Is there a link between positive thinking and our physical health? We look into the science and studies that suggest that being in a positive frame of mind can reduce stress and improve our physical wellbeing.
Writing for LV= life insurance, science journalist Holly Cave explores the powerful effects of positive thinking.
It’s well-established that the placebo effect is real when it comes to influencing the effectiveness of a ‘medicine’, even if it’s just a sugar pill.
Placebos can also help the healing process alongside effective medicine. By speaking positively about treatments, providing encouragement and positive reassurance, doctors can reduce their patients’ anxiety, and enhance their feeling of being cared for. This can improve symptoms and recovery for a range of conditions including pain, sleep disorders, depression and even Parkinson’s disease  .
‘Optimism can reduce vulnerability to illness,’ says Dr Ilona Boniwell, a psychologist based at Anglia Ruskin University. ‘There’s a famous study demonstrating that nuns who were much happier lived about nine years longer than nuns in the same convent who were less happy.’
The study Ilona is talking about was on the links between positivity and longevity in over 600 Catholic nuns of the School Sisters of Notre Dame. The research team read short autobiographies the nuns had written in their twenties and found that those who used positive emotional language to describe their experiences were more likely to be alive and healthy fifty to seventy years later.
Research has shown that thinking positively is enough to aid recovery from even serious illness , and can help disaster victims overcome the psychological scars of their trauma.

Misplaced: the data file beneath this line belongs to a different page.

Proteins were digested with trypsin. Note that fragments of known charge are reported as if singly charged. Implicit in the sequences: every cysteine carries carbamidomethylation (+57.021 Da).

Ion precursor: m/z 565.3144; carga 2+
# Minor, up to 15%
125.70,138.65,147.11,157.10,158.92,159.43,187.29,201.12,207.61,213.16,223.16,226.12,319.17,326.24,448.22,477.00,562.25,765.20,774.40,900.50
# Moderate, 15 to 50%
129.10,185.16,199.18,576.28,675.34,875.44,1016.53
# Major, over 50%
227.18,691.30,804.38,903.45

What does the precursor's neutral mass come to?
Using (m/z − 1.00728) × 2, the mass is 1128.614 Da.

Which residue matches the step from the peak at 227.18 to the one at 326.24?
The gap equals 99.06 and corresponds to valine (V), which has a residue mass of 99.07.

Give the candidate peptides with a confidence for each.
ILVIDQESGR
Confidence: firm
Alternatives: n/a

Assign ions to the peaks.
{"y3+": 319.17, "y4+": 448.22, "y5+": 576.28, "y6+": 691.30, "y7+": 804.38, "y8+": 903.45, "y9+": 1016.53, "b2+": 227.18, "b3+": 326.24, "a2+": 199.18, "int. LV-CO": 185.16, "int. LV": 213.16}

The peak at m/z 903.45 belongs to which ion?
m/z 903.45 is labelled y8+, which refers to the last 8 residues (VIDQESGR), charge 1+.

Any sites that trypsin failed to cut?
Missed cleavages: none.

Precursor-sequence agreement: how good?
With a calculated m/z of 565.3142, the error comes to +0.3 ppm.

Visualisation is one way of doing this. Visualise your body fighting back against the problems you’re experiencing. Ilona suggests wearing an elastic band around your wrist and snapping it every time you experience a negative emotion.
‘Once the band forces you to acknowledge the negative emotion, you can try to understand why it’s there and where it’s coming from,’ she says.
But there are arguments that positive thinking can be a hindrance. One study found that women embarking on a weight-loss programme with the most optimistic attitude lost the least weight .
Critics of the power of positive thinking remind us that, by itself, it’s often not enough to steer us in the direction of healthy living.
Performance coach Jamie Edwards suggests that people instead focus on thinking about what’s possible.
‘When you’ve understood what’s possible, it gives you clarity. When you commit to dealing with everything in advance, you can then ask yourself: 'Is it possible I could make this happen?’
A positive outlook can help people with an illness or injury improve their health, or those looking to get fitter increase the impact of their exercise, but the mental side is only part of it. To achieve your goals, you’ll need to find the balance between high hopes and a decent dash of realism and flexibility.
 Martin Bystad, Camilla Bystad, and Rolf Wynn, 2015.How can placebo effects best be applied in clinical practice? A narrative review. US National Library of Medicine
National Institutes of Health, https://www.ncbi.nlm.nih.gov/pmc/articles/PMC4319464/
 British Heart Foundation, 2015. Positive attitude lowers the risk of further heart attack, surgery and death for heart patients. https://www.bhf.org.uk/what-we-do/news-from-the-bhf/news-archive/2015/march/optimism-and-heart-attack-recovery
 Gabriele Oettingen, Thomas A. Wadden 1991. Expectation, fantasy, and weight loss: Is the impact of positive thinking always positive? Cognitive Therapy and Research, Volume 15, Issue 2, pp 167–175 https://link.springer.com/article/10.1007/BF01173206